History of the Eurovision Song Contest

History of the Eurovision Song Contest

The history of the Eurovision Song Contest began as the brainchild of Marcel Baison of the European Broadcasting Union (EBU). The contest was based on the Italian Sanremo Music Festival and was designed to test the limits of live television broadcast technology.

The first contest took place on 24 May, 1956, when seven nations participated. As the Contest progressed, the rules grew increasingly complex and participation levels rose to pass forty nations at the end of the 20th Century. As more countries came on board over subsequent decades and technology advanced, the EBU attempted to keep up with national and international trends.

The end of the Cold War in the early 1990s led to a sudden increase in numbers, with many former Eastern Bloc countries queuing up to compete for the first time. This process continued into the 2005 contest, in which both Bulgaria and Moldova made their debut appearance.

Liechtenstein, Vatican City, and Kosovo are the only European countries not to have participated; the last major European country to take part was the Czech Republic which made its debut in the 2007 contest. San Marino took part in the 2008 Eurovision Song Contest in Belgrade, Serbia, together with Azerbaijan.

Competition history

The songs

The earliest period in the Eurovision history is marked by the style of songs which participated and the manner in which the show itself was presented. Famous musical and film stars would participate without prejudice, with Italian winners of the Sanremo Festival and such British names as Patricia Bredin and Bryan Johnson. With a live orchestra the norm in the early years, and simple sing-a-long songs on every radio station, the Contest grew into a favourite amongst almost all age groups across the continent. Iconic songs such as Volare and Serge Gainsbourg's Poupée de cire, poupée de son hit the sales charts in many countries after their Eurovision performance.

In the beginning, it was obvious for the participants that they should sing in their country's national language. However, as the Swedish entry in 1965, "Absent Friend" was sung in English, the EBU set very strict rules on the language in which the songs could be performed. National languages had to be used in all lyrics, with even the obscure Maltese insisted upon when the island nation made its debut. Song writers across Europe soon tagged onto the notion that success would only come if the judges could understand the content, resulting in such entries as Boom-Bang-A-Bang and La La La. The lyrics were allowed to contain occasional phrases in other languages, which was utilized for example by the Yugoslavian song in 1969. In 1973, the rules on language use was relaxed, and in the following year ABBA would win with Waterloo.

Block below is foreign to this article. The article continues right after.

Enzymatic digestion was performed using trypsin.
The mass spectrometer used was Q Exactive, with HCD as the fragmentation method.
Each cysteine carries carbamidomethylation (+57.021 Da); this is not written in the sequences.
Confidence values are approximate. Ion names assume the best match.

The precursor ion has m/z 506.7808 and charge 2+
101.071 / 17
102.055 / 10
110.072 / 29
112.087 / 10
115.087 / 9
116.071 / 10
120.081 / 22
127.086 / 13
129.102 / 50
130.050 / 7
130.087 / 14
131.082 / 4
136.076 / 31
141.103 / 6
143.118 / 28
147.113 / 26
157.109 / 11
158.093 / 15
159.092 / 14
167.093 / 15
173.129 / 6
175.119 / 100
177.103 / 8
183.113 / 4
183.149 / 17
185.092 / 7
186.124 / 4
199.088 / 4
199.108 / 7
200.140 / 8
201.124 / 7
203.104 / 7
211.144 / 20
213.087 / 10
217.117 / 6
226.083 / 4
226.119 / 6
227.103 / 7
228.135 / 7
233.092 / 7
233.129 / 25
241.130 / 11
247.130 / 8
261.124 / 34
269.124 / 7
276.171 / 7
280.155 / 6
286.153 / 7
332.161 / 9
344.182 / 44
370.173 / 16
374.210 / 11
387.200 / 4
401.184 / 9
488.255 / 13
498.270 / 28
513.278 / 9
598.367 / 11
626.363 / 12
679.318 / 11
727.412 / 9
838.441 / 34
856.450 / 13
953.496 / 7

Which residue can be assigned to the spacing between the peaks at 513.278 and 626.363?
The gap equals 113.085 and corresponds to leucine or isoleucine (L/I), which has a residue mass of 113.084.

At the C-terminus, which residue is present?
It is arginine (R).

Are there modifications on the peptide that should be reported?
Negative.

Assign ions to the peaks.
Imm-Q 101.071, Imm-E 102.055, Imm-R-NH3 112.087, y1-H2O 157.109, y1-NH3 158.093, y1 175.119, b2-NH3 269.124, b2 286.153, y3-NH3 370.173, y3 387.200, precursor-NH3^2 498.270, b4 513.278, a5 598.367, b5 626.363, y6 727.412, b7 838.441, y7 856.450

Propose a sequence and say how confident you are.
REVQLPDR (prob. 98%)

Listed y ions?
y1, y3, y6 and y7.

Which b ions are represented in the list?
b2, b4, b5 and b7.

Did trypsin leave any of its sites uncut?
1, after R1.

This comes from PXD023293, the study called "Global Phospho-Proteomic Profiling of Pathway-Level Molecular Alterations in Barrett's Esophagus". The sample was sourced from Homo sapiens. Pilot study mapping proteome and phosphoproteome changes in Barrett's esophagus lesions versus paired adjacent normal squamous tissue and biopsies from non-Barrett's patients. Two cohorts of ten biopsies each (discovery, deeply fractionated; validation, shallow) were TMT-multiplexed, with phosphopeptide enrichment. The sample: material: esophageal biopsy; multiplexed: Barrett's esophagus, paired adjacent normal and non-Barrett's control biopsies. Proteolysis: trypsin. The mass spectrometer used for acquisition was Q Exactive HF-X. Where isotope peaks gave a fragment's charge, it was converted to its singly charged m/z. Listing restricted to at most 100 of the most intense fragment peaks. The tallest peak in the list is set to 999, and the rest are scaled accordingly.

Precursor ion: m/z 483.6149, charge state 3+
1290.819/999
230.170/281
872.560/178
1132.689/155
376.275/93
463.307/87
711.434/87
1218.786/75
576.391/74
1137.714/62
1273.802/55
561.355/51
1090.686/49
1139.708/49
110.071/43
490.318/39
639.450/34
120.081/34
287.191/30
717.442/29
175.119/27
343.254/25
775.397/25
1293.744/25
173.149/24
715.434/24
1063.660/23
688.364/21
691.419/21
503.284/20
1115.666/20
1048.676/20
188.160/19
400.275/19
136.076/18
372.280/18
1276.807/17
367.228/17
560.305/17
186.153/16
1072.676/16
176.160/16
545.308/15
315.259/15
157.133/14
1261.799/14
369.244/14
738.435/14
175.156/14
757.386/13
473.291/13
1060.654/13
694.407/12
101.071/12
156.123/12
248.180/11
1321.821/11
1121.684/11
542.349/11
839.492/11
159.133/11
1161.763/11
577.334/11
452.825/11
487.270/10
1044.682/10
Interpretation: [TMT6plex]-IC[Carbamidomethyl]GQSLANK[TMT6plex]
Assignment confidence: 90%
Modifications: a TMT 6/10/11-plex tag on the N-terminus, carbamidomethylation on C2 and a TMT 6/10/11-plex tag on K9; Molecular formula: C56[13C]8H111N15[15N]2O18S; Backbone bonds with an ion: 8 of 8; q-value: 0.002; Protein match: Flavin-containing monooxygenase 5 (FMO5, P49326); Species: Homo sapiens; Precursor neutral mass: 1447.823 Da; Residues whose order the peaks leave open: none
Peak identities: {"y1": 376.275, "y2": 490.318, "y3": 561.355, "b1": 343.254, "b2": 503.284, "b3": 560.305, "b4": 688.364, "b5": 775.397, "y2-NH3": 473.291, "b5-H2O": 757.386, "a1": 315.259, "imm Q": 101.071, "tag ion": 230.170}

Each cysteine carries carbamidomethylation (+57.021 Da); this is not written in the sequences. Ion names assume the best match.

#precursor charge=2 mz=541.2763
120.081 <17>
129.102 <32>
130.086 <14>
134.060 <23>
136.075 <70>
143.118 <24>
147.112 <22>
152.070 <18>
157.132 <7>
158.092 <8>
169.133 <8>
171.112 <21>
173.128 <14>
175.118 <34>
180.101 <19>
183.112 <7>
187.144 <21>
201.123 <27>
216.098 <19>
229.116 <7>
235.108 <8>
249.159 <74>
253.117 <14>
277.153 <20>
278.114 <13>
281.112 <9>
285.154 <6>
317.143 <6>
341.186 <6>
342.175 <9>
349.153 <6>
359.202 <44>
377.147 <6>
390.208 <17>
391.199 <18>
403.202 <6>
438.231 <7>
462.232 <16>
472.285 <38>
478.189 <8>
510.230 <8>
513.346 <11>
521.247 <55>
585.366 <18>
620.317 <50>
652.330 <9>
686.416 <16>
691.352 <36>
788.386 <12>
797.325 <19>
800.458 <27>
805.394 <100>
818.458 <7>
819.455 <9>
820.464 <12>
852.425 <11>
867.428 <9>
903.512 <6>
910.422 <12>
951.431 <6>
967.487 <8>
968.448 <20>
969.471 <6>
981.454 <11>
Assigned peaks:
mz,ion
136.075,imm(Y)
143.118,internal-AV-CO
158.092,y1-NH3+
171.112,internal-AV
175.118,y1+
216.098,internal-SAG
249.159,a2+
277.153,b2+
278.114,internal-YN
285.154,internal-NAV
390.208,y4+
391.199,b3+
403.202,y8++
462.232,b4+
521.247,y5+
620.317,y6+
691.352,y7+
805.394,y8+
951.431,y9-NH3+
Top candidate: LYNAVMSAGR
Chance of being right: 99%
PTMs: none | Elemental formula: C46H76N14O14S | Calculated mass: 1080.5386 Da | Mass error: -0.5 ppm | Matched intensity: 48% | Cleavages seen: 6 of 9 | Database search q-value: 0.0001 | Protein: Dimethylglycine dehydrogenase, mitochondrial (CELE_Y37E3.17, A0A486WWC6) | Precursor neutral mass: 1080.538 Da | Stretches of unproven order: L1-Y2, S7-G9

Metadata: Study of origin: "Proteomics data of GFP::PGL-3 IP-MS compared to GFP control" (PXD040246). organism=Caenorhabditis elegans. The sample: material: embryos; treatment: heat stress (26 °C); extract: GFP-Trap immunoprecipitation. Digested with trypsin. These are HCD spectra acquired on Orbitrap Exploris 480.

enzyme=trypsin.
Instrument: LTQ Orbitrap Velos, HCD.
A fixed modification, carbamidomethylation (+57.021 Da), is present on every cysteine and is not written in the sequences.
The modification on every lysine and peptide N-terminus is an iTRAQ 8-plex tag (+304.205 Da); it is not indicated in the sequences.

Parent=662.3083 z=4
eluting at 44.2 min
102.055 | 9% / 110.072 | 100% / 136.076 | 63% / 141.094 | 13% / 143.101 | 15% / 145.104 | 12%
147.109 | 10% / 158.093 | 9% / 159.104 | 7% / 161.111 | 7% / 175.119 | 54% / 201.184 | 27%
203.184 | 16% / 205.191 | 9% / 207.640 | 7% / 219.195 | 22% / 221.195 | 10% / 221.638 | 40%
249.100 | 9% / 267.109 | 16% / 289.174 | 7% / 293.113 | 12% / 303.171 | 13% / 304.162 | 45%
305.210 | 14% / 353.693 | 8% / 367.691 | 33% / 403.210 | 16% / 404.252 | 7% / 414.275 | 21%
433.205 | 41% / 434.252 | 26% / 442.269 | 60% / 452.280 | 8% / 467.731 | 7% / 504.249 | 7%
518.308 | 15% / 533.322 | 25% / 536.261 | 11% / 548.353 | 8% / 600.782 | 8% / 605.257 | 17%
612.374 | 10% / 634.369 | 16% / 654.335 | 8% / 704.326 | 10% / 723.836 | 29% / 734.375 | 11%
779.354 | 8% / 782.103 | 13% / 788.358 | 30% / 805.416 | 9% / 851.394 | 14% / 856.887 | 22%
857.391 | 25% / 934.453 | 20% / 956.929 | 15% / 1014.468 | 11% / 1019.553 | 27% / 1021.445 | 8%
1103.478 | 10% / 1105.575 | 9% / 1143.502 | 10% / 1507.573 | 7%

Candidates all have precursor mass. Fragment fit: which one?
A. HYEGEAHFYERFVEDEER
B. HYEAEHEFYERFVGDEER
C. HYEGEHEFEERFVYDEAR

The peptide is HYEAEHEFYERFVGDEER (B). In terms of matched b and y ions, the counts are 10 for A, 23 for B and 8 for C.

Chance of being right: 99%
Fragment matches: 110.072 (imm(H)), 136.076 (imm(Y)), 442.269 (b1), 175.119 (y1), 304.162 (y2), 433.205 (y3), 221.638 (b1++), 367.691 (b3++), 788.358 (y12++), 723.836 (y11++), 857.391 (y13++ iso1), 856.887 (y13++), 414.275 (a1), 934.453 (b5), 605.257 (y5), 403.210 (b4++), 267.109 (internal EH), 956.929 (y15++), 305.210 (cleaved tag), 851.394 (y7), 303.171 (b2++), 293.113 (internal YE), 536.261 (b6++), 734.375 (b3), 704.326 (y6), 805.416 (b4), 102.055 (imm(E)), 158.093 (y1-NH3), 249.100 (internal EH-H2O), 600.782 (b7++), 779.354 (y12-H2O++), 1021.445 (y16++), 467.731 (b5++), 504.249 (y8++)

Those "freedom of language" rules would be soon reversed in 1977, to return with apparent permanent status in the 1999 contest, with the intervening years waning from highlights to dead-weight years. The "swinging sixties" and punk scenes were all but missed by the contemporary Eurovision periods, whilst the 1980s saw an increase in balladry with an almost blanket disregard for electronica or guitar-based pop. Other than heavily infused pop versions, rap has been next to completely ignored.

One result of the attempt to modernise the songs in the Contest was the abolition of the obligatory use of the live orchestra, to which all songs had to perform. This decision was made in 1997 and removed the automatic requirement for songs to be re-composed for playback with a live orchestra. As of 1999, the host country hasn't been obliged to provide a live orchestra, and there hasn't been one since. No attempt has been made to return the Contest to the days of live bands and violins. In fact all instruments must be mimed by reglement, live music is not allowed. This rule most likely exists because there isn't enough time to wire the instruments during the short break between the songs. On the other hand a backing tape may have no voices on it, singing still must be done live. Before 1997 backing tracks were allowed, but only if all instruments on tape were featured on stage. This explains the odd situation in 1996, when Gina G, entrant for the United Kingdom, had two computer screens on stage.

Other than the earliest contests, each and every entry has been fixed at a maximum three minutes in length.

The measuring the success of the modern day Eurovision in keeping up with modern trends has been difficult to determine. The Ukrainian winner's (Ruslana) Wild Dances according to someWho|date=June 2008 owed a lot to Shakira, but the Estonian hit Everybody was something of an outdated upbeat pop song.


Performers to have graced the Eurovision stage include:columns-list|5
*Aqua (as an interlude act)
*Dima Bilan
*Brotherhood of Man
*Céline Dion
*Rodolfo Chiquilicuatre
*David Civera
*Sergio Dalma
*Dana International
*DJ Bobo
*Dschinghis Khan
*Sertab Erener
*Lara Fabian
*Gina G
*Karel Gott
*Carola Häggkvist
*Mary Hopkin
*Julio Iglesias
*Katrina and the Waves
*Las Ketchup
*Vicky Leandros
*Ani Lorak
*Domenico Modugno
*Nana Mouskouri
*Marie Myriam
*New Seekers
*Olivia Newton-John
*No Angels
*Elena Paparizou
*Charlotte Perrelli
*Alla Pugacheva
*Sir Cliff Richard
*Kate Ryan
*Sandie Shaw
*The Shadows
*Sébastien Tellier
*Anna Vissi
*Toto Cutugno
Well-known performers that have competed in national preselections include:columns-list|1
*Big Brovaz
*Antony Costa
*Michelle Gayle
*Brian Harvey
*Justin Hawkins
*Liz McClarnon
*The Nolan Sisters
*Tricia Penrose
*Katie Price
*Kym Ryder
*Alvin Stardust

ee also

* European music
* Eurovision Song Contest winners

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